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Episode 1 – Divinity

Episode 1 – Divinity

Our first episode is here, wherein we discuss the concept of divinity and give you a glimpse into how difficult it is to say anything at all when you are as confused as we are.  Also, Doctor Who, video games, and something called “sports” get mentioned.

3 thoughts on “Episode 1 – Divinity

  1. Okay, Josh, but I’m afraid I’m bringing up the universalism argument again, but only because of your treatment of apophatic and cataphatic theology. On the topics of goodness, wisdom, immutability or love, you say that God is like our human conceptions of these qualities, but also that He is yet beyond and other from these conceptions. However, start mentioning justice, you seem to argue that justice is known in the full and that any system of divine damnation (instead of divine purgation) is precluded by our understanding of God, love, goodness and justice. Indeed, justice itself precludes an everlasting punishment, no?

    To get a better understanding of your position, are you saying that justice is a quality of God we have more privileged knowledge of than, say, wisdom or goodness? Or is it that we know, or should know, enough of injustice that universalism is the only viable option.

    By the way, hi to everyone else! I’m Adam, a former fellow-student with Josh, former theology/philosophy major, and now erstwhile orthopedic nurse.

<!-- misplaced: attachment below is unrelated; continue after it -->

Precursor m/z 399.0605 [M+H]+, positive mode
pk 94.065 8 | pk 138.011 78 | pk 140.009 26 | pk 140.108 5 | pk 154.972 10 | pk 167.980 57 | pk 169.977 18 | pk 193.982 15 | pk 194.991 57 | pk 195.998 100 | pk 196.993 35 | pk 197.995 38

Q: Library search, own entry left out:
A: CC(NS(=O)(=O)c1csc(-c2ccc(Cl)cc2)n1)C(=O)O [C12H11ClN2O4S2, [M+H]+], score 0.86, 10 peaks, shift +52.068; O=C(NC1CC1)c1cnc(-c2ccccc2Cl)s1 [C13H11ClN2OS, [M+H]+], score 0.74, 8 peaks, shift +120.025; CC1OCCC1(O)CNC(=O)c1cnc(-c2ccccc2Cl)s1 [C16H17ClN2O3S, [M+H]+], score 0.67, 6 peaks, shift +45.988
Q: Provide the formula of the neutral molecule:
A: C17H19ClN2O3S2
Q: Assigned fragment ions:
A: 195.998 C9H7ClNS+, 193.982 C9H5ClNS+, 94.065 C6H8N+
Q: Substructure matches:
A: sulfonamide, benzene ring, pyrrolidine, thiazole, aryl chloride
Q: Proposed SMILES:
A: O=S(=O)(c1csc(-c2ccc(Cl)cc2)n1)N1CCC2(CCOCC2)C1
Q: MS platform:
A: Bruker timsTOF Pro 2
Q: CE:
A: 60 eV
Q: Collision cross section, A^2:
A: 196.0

2. Adam,

    (It’s Josh). My argument is that God’s Justice and Goodness, while not encompassed by our concepts, are in fact congruent with our concepts. God’s goodness, while transcending our concepts of Goodness, does not contradict our concepts of Goodness, it will complete them (in more than a simply conceptual way). When we say that something transcends our categories, we aren’t saying that God’s reality is wholly different than our categories, but that they are greater than them. Thus, while we say that God is beyond Goodness, we do not say that whatever God is, God is totally different than Goodness. Instead, the category of Goodness is not large enough to contain God. Thus, my argument is that God’s Goodness, Mercy,and Justice (i.e. God’s very self) transcends our concepts of Goodness, Mercy, and Justice. However, because God is greater than them, He is still continuous with them.

    This does not require special knowledge of Justice, Mercy, or Goodness, only that any argument made from what we know of them, if sound, will not be ultimately wrong with regard that which is ultimately true about God. But of course, even if I’m right that all will be saved in Christ, then that statement “all will be saved in Christ’ is not fully explanatory of the glory that will be revealed to be greater than and transcend that statement in the resurrection.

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